Russia will target other countries for web attacks, Ukraine cyber defence chief warns

Viktor Zhora tells Dublin conference cyberattacks now combining with conventional combat

Ukraine has become the testing ground for a drastic new form of hybrid warfare that combines intense cyberattacks with more conventional combat, according to Viktor Zhora, who oversees Ukraine’s cyber defences and protections on critical information infrastructure.

“While cyberattacks have been often considered a weapon of the future until recently, experience of the ongoing war has clearly shown to the whole world that the future has come,” Mr Zhora said. “We can say for sure that cyberspace has become a real warfare domain. There are no boundaries that can stop cyber attackers.”

Speaking on Thursday by video link to Irisscon, Ireland’s annual cybersecurity conference, Mr Zhora said that even though cyberattacks “may not cause such an evident destructive impact as the missile strikes, the effects should not be underestimated” because they are complex and widespread and threaten essential services, from power and water supplies to medical care and communications.

Russian cyberattacks began a month and a half before Russia’s invasion of Ukraine and have since resulted in the “world’s worst and first cyberwar”, with Ukraine displacing the United States as the most targeted nation globally.


In 2022 Ukraine’s national incident response team dealt with 2,194 cyber incidents, followed by another 2,054 attacks in the first 10 months of this year. “The vast majority of them, over three-quarters of cyberattacks, target civilian information infrastructure and that’s Russia acting as a terrorist state in cyberspace,” he said.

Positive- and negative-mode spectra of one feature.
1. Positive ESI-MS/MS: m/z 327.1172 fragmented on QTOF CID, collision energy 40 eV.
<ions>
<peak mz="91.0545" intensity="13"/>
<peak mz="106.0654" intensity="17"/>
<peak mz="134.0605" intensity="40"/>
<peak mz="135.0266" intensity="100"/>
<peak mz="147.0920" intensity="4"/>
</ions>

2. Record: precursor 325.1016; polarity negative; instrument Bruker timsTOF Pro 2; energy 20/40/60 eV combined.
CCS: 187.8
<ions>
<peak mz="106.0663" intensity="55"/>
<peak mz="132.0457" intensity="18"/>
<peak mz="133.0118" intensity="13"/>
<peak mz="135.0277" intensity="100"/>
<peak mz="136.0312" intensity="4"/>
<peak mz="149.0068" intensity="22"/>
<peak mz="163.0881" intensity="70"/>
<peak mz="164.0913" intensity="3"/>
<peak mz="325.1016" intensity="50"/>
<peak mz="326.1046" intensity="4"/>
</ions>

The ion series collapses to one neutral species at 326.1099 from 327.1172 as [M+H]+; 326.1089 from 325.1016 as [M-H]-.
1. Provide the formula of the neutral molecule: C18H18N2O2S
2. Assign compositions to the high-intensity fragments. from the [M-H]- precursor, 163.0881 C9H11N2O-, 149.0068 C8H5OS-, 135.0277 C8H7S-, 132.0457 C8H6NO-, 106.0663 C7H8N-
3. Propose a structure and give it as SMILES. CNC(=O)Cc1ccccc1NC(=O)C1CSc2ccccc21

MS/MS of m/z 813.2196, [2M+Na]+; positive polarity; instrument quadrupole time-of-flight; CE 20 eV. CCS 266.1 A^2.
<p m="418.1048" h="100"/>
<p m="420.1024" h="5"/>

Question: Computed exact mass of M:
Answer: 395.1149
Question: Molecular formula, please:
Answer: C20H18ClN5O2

January 2022 was the most intense attack month and those attacks were aimed at destruction of information systems and destruction of essential services, he said. The cyberattacks primarily targeted government departments and other public authorities, critical infrastructure facilities, particularly the energy and financial sectors, IT and telecom companies as well as the media.

Ukraine hurried to develop cyber defence capabilities after a Russian cyberattack attempted to disrupt Ukrainian elections in 2014, with further cyberattacks following in 2015 and 2016. Mr Zhora said numerous partners have supplied training and equipment, including various forms of aid from international government agencies and technology companies.

He warned that other countries, and the technology companies that provide software, equipment and services to them, are going to become targets. “It’s just a matter of time before other authoritarian regimes start their cyber wars against the West,” he said.

“It’s crucial now for everyone to realise the degree of danger posed by the combined use of conventional and cyber warfare. Democracies should immediately adapt their military doctrines to address emerging cyberspace-based threats. Cyberattacks should be treated in the same manner as conventional military aggression and should result in a similar response.”

Karlin Lillington

Karlin Lillington

Karlin Lillington, a contributor to The Irish Times, writes about technology